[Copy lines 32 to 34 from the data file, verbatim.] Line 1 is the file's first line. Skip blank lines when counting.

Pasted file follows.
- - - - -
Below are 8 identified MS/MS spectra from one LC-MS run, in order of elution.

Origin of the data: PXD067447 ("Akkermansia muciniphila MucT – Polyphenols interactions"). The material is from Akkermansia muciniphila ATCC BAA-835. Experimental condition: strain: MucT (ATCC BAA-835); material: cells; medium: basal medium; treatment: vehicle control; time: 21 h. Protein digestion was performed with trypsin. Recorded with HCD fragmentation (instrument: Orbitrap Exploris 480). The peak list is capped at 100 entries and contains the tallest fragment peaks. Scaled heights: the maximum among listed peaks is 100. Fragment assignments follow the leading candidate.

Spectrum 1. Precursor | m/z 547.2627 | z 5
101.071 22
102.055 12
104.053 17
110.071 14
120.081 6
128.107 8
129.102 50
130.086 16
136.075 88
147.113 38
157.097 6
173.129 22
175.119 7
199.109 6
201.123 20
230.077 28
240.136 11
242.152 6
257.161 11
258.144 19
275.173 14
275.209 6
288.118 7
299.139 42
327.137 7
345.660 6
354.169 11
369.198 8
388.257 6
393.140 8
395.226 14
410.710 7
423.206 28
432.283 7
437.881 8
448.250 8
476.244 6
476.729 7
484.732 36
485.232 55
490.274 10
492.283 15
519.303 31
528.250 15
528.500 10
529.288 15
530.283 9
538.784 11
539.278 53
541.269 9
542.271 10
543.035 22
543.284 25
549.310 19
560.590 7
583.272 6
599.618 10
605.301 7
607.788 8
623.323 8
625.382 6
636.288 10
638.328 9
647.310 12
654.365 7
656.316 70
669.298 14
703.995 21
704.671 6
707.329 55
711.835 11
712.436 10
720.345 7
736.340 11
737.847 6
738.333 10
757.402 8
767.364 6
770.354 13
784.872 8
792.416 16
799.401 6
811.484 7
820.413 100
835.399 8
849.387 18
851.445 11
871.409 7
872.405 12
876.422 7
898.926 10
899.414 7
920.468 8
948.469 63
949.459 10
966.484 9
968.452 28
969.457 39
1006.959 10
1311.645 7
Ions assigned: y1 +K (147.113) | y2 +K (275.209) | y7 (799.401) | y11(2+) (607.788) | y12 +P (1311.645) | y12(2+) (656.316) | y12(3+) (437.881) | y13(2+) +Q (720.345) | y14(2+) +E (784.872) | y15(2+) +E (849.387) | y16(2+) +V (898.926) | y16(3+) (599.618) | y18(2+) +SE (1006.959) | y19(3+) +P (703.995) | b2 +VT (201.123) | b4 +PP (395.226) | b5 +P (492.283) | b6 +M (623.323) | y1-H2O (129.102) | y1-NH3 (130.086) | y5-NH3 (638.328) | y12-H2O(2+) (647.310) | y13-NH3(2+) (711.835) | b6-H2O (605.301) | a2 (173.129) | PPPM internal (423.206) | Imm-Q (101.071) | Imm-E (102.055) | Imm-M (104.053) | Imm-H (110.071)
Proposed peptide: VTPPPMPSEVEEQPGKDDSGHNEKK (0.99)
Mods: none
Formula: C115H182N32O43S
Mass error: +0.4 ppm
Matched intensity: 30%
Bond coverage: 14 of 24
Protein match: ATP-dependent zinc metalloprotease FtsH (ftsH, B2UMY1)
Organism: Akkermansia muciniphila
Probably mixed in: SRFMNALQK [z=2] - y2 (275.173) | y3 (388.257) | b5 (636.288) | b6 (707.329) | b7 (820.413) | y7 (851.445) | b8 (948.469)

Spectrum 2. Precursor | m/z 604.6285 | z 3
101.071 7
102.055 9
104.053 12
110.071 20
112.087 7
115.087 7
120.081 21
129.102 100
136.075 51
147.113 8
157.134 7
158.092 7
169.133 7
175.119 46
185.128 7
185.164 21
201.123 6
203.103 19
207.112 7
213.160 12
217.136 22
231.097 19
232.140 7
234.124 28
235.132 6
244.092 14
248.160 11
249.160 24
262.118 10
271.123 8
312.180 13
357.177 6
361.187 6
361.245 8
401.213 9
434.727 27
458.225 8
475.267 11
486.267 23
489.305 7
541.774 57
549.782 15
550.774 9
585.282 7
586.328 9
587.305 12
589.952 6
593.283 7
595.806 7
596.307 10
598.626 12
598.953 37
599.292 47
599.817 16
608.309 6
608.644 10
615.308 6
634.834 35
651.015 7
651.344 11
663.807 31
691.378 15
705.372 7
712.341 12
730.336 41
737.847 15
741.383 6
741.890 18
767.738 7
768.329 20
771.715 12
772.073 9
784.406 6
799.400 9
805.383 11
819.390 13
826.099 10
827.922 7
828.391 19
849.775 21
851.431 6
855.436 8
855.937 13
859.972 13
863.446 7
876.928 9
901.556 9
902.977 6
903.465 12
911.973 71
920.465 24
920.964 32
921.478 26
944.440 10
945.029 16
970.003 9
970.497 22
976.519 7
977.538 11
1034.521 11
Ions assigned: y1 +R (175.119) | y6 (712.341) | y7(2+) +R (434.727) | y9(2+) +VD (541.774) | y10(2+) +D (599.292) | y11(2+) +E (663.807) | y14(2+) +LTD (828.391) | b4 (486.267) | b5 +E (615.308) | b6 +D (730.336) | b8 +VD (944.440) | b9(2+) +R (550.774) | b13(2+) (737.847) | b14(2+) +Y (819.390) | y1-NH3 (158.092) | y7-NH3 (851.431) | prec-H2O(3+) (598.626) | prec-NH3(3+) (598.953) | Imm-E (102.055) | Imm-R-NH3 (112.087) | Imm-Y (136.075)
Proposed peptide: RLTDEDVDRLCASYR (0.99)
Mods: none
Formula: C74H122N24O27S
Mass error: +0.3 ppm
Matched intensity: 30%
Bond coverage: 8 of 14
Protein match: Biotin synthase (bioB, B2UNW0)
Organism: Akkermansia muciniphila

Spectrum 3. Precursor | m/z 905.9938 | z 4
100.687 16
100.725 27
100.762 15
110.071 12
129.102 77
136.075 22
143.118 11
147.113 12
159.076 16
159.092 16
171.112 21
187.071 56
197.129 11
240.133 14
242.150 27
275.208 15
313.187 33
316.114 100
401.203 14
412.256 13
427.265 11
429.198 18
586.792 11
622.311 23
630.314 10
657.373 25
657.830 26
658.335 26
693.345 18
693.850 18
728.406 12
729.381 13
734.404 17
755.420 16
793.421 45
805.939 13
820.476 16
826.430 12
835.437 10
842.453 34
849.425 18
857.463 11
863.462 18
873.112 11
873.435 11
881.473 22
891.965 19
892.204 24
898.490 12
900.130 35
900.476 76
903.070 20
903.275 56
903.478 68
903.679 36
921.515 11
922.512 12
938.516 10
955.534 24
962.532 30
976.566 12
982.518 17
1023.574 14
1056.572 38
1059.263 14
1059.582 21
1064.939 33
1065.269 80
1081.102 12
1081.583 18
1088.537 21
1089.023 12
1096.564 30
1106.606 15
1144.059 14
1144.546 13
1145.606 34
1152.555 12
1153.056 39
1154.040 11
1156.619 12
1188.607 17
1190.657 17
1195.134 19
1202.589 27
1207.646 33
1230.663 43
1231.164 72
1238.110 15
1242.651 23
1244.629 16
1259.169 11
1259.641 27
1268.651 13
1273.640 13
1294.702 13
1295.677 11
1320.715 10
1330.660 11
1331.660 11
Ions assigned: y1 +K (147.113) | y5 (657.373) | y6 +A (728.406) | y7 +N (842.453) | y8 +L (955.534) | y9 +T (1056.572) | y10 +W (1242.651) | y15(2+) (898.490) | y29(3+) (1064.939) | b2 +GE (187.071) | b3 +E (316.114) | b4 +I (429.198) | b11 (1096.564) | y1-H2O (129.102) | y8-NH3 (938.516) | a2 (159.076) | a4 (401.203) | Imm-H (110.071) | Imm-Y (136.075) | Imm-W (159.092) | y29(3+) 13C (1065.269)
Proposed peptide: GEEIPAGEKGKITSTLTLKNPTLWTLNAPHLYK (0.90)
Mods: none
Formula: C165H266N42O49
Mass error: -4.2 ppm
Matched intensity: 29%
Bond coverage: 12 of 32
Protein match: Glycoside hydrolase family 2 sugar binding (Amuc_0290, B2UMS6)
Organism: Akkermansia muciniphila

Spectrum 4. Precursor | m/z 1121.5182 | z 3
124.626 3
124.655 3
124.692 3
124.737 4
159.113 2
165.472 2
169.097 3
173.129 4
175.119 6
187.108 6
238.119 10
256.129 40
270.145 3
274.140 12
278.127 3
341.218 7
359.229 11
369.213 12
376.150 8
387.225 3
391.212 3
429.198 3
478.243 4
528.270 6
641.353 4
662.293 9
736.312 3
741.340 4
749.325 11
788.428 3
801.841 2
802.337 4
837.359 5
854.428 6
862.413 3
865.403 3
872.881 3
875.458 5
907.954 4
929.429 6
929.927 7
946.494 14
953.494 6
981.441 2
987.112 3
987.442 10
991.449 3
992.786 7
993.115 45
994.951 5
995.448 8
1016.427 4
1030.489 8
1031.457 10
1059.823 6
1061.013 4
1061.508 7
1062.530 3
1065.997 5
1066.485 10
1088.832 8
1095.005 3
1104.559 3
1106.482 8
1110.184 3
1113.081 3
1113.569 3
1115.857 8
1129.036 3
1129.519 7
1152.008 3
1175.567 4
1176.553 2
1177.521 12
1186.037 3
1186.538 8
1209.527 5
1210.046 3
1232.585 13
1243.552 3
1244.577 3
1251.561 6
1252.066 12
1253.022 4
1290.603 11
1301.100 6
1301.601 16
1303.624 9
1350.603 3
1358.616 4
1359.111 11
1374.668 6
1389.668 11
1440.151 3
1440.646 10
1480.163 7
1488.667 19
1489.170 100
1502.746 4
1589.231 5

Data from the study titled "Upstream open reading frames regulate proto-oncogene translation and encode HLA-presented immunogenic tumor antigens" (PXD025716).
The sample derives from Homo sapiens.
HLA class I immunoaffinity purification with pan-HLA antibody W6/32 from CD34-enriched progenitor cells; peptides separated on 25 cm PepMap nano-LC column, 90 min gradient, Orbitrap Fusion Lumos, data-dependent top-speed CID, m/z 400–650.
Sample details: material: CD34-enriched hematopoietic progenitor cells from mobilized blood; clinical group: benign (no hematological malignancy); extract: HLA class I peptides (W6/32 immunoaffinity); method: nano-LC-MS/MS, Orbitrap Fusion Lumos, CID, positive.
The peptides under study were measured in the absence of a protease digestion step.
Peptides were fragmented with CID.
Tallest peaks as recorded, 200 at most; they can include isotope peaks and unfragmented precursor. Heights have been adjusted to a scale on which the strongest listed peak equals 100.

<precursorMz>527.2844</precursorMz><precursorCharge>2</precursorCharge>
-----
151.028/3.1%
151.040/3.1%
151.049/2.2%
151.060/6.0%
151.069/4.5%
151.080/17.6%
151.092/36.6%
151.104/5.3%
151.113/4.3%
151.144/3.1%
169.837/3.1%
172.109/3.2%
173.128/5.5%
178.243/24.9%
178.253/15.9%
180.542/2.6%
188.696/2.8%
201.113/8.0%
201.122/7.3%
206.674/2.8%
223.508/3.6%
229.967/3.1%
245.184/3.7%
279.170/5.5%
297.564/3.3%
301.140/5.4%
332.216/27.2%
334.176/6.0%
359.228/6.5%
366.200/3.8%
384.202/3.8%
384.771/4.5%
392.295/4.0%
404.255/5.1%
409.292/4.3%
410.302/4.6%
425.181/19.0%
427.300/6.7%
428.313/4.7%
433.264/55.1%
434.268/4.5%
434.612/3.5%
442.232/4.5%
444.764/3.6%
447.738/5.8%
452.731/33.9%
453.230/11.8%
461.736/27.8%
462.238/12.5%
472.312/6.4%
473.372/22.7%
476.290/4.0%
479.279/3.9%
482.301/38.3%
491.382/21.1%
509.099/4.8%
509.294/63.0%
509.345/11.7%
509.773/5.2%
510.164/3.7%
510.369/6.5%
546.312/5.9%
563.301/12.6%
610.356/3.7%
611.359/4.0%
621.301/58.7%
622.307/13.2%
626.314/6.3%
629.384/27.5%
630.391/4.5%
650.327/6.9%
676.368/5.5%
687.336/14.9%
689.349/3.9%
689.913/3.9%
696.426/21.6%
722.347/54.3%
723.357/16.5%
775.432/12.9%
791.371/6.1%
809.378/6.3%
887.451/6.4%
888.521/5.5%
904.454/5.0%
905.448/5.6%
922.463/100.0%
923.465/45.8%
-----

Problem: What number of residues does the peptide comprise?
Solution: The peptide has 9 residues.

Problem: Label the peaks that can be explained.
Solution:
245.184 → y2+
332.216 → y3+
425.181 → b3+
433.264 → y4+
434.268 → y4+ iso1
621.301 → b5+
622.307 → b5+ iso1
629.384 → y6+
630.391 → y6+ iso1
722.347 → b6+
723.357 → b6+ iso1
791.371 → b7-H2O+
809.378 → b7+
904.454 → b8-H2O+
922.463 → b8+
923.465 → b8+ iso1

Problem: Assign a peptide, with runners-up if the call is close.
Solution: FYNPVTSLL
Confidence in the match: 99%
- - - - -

388.257 6
393.140 8
395.226 14